We left the Everglades to venture to the Florida Keys. Key West, the southernmost key, is located 90 miles from Miami, and 90 miles from Cuba. As with most Island Nations, this isolation has lead to unique culture and an isolationist attitude. Key West refers to itself as the Conch Republic, the name of the self proclaimed independent nation state from a brief succession from the United States in 1982. We started the drive, moving on the single highway through each island, some full of homes and businesses and some with nothing more than bushes stopping cars from driving straight into the ocean. We reached the 7 miles bridge, finished in 1982, and journeyed the lower keys.
Our first stop was in Bahia Honda, a state park with beautiful beaches that lay almost empty each time we visited. After enjoying some cloudy beach time we moved on, looking for a place to stay for the night. We had yet to secure a place to stay but began our drive into the Keys, figuring we could try to stealth camp after getting a feeling of the area. We have heard that it is hard to car camp in the keys and that the cops can be pretty vigilant about ensuring people are not sleeping in their cars.
After relaxing on the beach and dipping our heads underwater to catch sight of the puffer fish and jellies, we headed on south. Driving past The Good Food Conspiracy, we stopped, a place my aunt had worked 30 years before. Stepping inside to explore I told a woman at the counter that my Aunt Jane had once worked in this shop. She responded “Oh hi! I have a place for you to stay”. The woman was Bonnie, a friend of my aunts, and knowing we were coming, she had reached out to secure us a spot on The Long Hair Ranch. She wrote us directions and sent us on our way.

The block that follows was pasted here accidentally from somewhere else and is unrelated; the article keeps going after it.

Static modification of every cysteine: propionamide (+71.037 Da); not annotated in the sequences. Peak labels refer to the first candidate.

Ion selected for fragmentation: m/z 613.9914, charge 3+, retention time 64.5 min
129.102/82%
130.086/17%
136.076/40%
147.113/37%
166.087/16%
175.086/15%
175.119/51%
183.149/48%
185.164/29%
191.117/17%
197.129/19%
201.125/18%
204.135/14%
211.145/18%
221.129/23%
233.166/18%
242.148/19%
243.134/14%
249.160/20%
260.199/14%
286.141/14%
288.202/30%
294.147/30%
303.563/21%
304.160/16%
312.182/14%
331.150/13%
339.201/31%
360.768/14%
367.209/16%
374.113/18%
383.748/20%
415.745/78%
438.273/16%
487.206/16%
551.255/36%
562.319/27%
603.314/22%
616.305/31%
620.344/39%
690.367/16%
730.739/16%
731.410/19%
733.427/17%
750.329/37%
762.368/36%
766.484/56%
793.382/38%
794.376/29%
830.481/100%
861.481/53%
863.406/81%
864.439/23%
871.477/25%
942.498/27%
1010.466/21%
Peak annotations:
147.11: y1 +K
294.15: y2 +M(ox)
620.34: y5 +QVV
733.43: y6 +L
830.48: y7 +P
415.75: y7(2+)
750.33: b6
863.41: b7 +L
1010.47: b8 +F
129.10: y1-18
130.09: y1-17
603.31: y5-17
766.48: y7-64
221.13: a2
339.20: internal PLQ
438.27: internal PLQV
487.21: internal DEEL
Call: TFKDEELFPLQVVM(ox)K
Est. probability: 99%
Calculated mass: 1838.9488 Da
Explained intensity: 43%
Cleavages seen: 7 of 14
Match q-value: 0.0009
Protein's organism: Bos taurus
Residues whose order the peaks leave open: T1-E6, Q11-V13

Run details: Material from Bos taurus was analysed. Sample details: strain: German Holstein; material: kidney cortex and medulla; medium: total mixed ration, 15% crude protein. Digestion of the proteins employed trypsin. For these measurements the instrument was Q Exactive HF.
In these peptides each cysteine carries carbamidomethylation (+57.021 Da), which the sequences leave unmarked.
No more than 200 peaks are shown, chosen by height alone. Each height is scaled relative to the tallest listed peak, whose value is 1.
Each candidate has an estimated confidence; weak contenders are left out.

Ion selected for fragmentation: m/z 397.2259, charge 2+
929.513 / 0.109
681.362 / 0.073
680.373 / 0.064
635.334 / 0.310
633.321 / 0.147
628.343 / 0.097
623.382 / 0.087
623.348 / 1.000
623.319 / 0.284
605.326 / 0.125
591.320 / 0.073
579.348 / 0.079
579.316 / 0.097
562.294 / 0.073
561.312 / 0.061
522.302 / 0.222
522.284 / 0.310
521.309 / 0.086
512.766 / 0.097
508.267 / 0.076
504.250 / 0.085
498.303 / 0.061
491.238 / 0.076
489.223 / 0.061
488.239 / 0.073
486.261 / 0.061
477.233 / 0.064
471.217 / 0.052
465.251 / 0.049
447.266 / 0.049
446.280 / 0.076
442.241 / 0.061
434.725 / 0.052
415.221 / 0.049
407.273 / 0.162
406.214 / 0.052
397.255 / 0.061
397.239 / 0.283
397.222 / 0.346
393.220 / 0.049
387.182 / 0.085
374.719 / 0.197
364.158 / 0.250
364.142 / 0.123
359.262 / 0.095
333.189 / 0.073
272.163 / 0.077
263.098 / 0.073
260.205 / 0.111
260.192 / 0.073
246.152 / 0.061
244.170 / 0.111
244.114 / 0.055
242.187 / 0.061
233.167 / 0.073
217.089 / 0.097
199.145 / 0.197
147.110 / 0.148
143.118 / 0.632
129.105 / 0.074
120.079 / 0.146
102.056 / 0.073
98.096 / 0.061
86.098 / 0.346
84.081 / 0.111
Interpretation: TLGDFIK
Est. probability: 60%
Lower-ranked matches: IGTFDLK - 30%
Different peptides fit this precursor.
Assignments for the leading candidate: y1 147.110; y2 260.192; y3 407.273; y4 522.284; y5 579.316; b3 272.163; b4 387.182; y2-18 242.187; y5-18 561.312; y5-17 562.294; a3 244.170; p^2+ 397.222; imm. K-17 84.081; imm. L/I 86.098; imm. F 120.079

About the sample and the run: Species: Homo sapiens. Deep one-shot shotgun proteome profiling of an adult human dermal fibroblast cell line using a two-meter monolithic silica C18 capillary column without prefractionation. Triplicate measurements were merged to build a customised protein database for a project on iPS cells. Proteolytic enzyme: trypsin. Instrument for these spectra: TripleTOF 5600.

Located next the Key Deer Sanctuary on Big Pine Key, The Long Hair Ranch is canopied by mangrove trees. 30 years ago the land was cleared and the transient residents have lovingly planted trees, transported air plants and spanish moss, and curated careful roads and walking paths among the relatively new growth. A few regulars have lived on the ranch from 5-30 years and many have passed through for a few months each year, leaving as the oppressive heat seeps into the cool sanctuary. The main house, outdoor kitchen, shower, and bathroom are run on solar power and a back up generator and sinks and toilets fill with rain water. Over the years a peace walk has been cultivated, gentle reminders of mindfulness litter the trees and bushes, reminding visitors to find peace, and enjoy the silence. A fire pit and garden has been built outside of the shared outdoor kitchen. Residents bring a plethora of skills and each add their own footprint in the form of whatever they have to contribute. People are welcoming and kind, share stories, food, and company. Endangered Key Deer wander around the property, curious about what is happening on the property.